One Rachael Adeniran, a resident of Lagos, similarly fingered the baron, December 5, 1999, when she was caught with 2.5 kilogrammes of cocaine. Adeniran was to take the drug to London, on British Airways flight. One Matthew Sunday Ojo, 46, was arrested July 27, 2002 on his way to London, having ingested 1.240 kilogrammes of cocaine. He too, claimed that Adeniji gave him the drug. With the help of one Ahmed Muraina, another drug carrier, Adeniji was arrested According to the NDLEA zonal commander at the airport, Adeniji had been charged to court on various drug-related offences and was on court bail when he was arrested again. “In fact, Adeniji is being arrested for the third time in five years. He is no doubt an unrepentant drug baron that must face the wrath of the law accordingly,” said Abdullahi Danburam, the commander.
The lure of stupendous money being realised from the illicit drug trades appears to be too much for the barons to resist, especially to maintain their flamboyant way of life. Arrested many times in the past is Olatunde Muniru Longe, a baron arrested at the Murtala Muhammed Airport. He had ingested 940 grammes of cocaine with the aim of smuggling same to London. He was earlier arrested October 13, 2001 with 11.2 kilogrammes of heroin on arrival on aboard Kenyan Airlines from Bombay. His passport bore Omoruyi Pedro Obemwengie, but he told the NDLEA that his real name was Wahab Salami.
Chidoka Kenneth Williams, 43, also uses many aliases to deceive law enforcement officers. When he arrived Nigeria from Dakar, Senegal, June 23, 2003, Williams, who hails from Obosi in Idemili Local Government of Anambra State, had Nigerian and Guinean passports and three airlines tickets on him. He identified himself with the Nigerian passport and requested to make phone calls outside the arrival hall before coming back to pick his luggage. He came back shortly after. But when he returned for his four luggage, it was observed that he had dropped the winter jacket he had earlier worn. The tags on the luggage also bore the name Camara Boubacar, whereas the name on his passport was Chidoka Kenneth Williams. A surveillance officer outside the hall had observed that Williams had given his winter jacket to someone later identified as Basil Amadi, 38.
The two of them were taken to the NDLEA office at the airport and thoroughly searched. Williams’ Guinea passport with his picture bore the name Camara Boubacar, two tickets and four claiming tags were found in Amadi’s pant. A further search on the four luggage revealed concealment of cocaine in transparent nylons in the false wall of cream containers weighing 20 kilogrammes.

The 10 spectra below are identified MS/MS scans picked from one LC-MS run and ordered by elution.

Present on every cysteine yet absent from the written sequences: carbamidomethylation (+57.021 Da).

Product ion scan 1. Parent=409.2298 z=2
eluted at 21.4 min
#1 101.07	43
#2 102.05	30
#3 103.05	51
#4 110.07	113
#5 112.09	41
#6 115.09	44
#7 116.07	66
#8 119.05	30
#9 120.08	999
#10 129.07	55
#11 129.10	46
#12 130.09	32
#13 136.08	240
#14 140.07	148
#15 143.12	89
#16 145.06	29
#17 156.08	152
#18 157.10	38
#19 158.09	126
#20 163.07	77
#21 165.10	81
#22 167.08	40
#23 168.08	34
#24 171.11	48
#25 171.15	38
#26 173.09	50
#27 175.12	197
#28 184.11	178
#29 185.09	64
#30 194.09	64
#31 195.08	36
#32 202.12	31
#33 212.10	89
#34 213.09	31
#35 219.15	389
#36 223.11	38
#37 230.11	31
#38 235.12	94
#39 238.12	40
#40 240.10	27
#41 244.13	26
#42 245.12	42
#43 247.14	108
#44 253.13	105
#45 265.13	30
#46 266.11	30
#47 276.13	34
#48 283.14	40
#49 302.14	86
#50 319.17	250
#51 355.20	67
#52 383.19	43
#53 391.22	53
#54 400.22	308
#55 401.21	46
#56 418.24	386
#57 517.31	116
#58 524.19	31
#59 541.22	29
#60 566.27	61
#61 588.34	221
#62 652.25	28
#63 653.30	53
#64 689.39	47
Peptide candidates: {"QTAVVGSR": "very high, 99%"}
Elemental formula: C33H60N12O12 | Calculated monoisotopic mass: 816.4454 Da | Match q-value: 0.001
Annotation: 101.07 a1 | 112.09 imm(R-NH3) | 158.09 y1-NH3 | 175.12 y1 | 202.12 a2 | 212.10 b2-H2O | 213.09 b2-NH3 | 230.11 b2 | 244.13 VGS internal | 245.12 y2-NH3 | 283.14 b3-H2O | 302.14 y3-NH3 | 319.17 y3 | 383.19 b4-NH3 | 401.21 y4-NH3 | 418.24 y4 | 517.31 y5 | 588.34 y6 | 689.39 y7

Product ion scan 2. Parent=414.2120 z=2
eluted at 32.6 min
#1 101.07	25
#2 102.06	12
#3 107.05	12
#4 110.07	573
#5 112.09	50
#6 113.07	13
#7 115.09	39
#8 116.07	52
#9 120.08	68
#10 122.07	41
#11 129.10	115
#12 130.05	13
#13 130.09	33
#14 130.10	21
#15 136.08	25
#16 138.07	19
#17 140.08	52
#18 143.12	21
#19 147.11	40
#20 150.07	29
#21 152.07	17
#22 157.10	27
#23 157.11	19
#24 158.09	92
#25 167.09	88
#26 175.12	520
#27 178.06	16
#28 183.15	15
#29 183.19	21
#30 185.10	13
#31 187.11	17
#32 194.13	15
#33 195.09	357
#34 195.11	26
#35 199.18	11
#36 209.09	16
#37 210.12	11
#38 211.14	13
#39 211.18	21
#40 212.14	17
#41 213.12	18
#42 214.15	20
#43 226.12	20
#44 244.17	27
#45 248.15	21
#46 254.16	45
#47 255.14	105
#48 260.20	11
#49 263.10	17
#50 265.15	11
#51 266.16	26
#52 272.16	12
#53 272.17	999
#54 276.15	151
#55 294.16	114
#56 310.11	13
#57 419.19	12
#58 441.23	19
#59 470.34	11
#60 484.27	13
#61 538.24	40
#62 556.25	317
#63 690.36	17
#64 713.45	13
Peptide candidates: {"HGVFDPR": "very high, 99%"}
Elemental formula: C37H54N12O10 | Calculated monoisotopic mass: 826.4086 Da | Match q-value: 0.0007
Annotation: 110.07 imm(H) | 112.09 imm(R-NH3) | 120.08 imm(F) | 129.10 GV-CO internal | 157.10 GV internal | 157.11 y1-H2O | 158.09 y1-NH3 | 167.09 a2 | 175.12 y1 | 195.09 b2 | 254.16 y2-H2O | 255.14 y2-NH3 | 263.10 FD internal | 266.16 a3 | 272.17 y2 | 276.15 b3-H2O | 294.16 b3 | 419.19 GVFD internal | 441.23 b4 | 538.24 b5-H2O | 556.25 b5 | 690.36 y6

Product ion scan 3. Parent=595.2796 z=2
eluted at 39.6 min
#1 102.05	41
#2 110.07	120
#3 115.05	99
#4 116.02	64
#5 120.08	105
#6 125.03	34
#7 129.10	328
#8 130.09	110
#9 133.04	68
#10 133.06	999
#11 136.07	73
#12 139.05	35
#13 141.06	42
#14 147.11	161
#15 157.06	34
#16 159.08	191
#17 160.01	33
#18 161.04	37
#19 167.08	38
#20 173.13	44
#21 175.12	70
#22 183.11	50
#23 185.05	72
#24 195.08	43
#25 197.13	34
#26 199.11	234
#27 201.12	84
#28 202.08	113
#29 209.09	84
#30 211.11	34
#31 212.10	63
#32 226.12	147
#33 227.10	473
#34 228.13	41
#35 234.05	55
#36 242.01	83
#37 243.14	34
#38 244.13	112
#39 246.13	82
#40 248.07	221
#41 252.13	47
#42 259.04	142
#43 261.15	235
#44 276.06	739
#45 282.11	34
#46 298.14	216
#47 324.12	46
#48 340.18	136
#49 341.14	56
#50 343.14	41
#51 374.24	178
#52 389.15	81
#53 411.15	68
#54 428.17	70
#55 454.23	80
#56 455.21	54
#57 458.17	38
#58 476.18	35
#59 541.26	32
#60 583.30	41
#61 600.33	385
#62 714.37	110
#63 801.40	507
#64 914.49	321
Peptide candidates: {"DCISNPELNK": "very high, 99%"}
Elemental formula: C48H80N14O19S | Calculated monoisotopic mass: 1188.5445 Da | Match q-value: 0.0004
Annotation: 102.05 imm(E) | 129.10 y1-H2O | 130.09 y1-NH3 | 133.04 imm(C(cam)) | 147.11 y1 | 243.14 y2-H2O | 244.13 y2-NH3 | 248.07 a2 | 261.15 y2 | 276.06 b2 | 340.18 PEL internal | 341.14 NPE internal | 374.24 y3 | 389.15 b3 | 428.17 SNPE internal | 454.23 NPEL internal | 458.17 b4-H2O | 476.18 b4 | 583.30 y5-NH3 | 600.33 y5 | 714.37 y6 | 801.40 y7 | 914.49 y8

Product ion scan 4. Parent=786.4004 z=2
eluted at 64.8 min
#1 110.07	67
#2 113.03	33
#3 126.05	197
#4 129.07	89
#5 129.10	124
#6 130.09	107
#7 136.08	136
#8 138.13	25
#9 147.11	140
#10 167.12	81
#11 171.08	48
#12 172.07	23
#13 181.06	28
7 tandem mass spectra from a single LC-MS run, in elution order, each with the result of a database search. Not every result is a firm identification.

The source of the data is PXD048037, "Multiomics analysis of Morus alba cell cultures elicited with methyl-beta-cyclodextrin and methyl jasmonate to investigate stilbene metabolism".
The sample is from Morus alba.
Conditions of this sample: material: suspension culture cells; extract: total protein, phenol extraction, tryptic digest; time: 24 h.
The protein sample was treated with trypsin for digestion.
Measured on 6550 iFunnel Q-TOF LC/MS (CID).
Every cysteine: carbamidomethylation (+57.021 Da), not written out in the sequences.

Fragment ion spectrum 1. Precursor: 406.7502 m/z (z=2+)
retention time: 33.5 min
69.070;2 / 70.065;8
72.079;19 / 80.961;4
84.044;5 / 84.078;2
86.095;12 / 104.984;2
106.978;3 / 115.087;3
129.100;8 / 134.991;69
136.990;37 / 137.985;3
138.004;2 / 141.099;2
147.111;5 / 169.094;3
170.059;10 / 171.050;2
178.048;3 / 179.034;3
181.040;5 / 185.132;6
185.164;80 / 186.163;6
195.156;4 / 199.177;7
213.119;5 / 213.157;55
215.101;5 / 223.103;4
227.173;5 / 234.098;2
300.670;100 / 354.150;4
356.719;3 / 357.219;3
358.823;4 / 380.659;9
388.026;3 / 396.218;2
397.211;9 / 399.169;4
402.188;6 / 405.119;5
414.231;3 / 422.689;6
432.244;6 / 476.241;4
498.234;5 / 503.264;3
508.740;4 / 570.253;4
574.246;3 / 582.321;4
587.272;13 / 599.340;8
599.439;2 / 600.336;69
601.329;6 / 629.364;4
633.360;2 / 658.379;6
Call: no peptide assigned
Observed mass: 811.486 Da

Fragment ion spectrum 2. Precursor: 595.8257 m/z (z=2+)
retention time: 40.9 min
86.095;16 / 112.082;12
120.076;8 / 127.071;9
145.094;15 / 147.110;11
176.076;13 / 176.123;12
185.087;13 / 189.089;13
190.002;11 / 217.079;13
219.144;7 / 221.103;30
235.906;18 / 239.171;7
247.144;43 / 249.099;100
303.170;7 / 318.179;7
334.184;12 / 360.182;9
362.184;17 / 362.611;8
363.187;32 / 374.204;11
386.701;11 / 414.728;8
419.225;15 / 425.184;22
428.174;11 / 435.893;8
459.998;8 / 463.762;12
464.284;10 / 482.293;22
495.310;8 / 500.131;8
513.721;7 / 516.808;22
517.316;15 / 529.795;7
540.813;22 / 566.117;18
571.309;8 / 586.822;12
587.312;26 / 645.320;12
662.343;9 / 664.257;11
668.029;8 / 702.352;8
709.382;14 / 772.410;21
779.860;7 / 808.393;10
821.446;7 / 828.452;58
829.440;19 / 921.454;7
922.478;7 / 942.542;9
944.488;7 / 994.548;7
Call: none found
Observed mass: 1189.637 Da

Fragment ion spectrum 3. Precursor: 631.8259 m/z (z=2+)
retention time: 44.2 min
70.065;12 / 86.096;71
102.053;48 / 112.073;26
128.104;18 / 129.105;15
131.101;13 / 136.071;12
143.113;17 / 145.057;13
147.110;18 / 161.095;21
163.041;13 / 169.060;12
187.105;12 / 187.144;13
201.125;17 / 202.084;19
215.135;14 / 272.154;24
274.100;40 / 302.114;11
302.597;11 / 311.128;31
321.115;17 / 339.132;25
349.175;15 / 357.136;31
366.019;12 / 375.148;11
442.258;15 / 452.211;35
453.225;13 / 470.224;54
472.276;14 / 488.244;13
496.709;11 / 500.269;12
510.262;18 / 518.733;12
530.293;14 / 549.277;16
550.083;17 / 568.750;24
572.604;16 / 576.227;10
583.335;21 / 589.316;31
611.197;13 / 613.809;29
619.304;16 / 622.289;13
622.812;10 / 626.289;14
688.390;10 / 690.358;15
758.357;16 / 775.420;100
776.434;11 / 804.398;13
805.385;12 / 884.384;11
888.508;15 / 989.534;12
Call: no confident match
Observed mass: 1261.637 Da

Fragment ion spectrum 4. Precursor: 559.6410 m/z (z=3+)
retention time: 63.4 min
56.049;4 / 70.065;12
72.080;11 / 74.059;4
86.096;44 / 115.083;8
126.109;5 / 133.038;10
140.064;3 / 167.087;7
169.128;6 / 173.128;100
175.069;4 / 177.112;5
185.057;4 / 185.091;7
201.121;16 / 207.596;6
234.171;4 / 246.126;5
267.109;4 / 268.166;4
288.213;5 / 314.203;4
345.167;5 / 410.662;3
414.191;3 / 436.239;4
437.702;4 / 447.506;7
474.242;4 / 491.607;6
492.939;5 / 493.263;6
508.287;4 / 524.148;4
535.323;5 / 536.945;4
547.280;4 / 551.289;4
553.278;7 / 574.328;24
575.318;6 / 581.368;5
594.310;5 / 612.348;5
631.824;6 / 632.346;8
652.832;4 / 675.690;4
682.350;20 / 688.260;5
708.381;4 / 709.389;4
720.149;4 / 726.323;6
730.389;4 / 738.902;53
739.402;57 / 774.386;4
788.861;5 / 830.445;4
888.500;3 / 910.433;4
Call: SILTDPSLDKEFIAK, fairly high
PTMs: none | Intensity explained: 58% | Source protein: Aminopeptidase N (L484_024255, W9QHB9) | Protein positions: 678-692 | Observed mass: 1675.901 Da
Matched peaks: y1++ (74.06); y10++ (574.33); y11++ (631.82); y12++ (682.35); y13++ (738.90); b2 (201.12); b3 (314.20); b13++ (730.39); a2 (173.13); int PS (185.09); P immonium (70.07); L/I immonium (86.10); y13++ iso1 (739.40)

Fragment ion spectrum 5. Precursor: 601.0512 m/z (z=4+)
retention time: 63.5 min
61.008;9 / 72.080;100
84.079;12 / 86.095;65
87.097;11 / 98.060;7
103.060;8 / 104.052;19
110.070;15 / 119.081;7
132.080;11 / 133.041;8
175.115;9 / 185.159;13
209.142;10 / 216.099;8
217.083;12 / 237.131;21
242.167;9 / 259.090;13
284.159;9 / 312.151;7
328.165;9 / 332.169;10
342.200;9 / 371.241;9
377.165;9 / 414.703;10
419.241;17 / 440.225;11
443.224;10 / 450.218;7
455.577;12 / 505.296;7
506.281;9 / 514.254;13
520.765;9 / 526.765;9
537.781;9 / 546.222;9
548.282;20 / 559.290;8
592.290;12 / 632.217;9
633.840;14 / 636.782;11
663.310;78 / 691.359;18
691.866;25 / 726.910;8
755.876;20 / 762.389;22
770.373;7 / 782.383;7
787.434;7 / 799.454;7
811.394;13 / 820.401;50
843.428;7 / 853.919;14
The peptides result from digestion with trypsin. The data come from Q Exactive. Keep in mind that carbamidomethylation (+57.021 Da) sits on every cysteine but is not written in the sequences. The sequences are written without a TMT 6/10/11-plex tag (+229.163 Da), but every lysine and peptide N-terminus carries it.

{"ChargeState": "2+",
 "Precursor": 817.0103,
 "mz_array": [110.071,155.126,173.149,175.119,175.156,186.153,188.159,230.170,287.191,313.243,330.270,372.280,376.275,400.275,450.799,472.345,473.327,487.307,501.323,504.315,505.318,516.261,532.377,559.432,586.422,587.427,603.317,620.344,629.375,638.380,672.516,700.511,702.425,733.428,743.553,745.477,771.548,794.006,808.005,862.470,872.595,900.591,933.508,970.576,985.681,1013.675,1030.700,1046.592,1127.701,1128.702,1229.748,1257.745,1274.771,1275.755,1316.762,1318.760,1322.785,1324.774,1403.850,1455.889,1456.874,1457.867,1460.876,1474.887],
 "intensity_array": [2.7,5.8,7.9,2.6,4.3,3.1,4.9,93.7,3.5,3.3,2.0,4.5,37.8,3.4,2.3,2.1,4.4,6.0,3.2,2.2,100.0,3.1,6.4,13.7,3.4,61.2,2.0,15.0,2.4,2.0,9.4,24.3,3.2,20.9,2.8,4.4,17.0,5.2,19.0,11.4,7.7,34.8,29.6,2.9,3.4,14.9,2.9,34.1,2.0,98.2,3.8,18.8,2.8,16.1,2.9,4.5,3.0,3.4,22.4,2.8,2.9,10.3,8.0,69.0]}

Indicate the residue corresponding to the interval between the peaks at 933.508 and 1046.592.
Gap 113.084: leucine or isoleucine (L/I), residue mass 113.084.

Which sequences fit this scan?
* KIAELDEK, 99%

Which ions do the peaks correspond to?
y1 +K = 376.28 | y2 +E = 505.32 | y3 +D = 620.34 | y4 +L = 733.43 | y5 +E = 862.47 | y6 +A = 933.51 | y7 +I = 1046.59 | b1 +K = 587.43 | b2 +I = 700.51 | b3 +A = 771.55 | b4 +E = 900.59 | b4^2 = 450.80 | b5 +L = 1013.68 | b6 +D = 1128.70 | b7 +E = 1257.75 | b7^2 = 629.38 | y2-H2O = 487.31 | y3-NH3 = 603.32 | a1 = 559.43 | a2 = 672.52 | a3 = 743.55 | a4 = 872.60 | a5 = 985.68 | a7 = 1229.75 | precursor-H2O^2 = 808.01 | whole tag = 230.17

So far, Joe Brown Akubueze, who was jailed February 7, 1994, remains as Nigeria’s most renowned drug baron. He was very flashy, with sleek cars and multi-billion naira empire spread across the country. He is still believed to have kept millions of dollars abroad and within, from where he is now financing the legal battle for his freedom. The Miscellaneous Offences Tribunal, Lagos zone, jailed Akubueze in 1994, for 115 years imprisonment with hard labour, for importation of heroine into the country in the early 1990s.
Akubueze had brought in four container loads of heroine concealed in water coolers before it was shipped to Nigeria. The consignment weighed 258 kilogrammes and worth about 651 pounds sterling. He was arrested December 30, 1993 by the NDLEA, which acted on a tip-off from the Thai police.
For decades, Marcel Nnakwe, chief executive of Marcel Pharmaceutical, Onitsha, Anambra State, held sway as a linchpin in drug faking business. He was also an untouchable because of the circle of friends he kept and the amount of influence he wielded.
In his vast empire, he was the king. He lived like one and acted to type-arrogant, cynical, and intolerant of any opposition. He owned acres of land where he built himself some palaces and assembled a fleet of choice cars, mostly used by his children, especially those in higher institutions.
The long arm of the law caught him and he became probably the biggest catch by the NAFDAC since the renewed war on fake drugs started. NAFDAC impounded eight lorry loads of fake, expired and adulterated drugs from his two warehouses at 25 and 35 Uga Street, Onitsha.
Nnakwe had had four similar cases. But this time there was no way of escaping the law. He was forced to apologise publicly to the entire nation, while all the fake and adulterated drugs were destroyed in his very presence and those of the world captured on camera by the media. Before then, he had been taken to court three times, 1996, 1997 and 1999, for importing fake and adulterated drugs, without trial.
R.S.P. Yaro, a blind man billionaire, wielded a lot of power in illicit drug business in the North. Until he was arrested years ago, Yaro was the godfather to many people in the cartel. As a Muslim, Yaro lived a simple life, but was said to have used charms and mystical powers, to escape the wrath of the law.
Sometime ago, NAFDAC announced the arrest of Boniface Achoronwa, a big time baron, who specialises in clearing of fake pharmaceutical products at Murtala Muhammed International Airport, Ikeja. According to the agency, Achoronwa usually collects cargo tags from the importers of fake drug upon arrival and later collects the luggage and delivers to them at arranged spots.
Peter Onyeagba, another big-time fake drugs importer, was arrested by NAFDAC, for importing fake Nizoral tablets valued at about N5 million. The import came in on Ethiopian Airline.
One of shock finds was that of James Wallace, a socialite and business mogul, who imported 17 containers purportedly containing maize starch. But physical examination by the agency revealed that two of the containers were filled with sand.
These ones would not be forgotten quickly as some of them are now living on the right side of the law.
culled from: Newswatch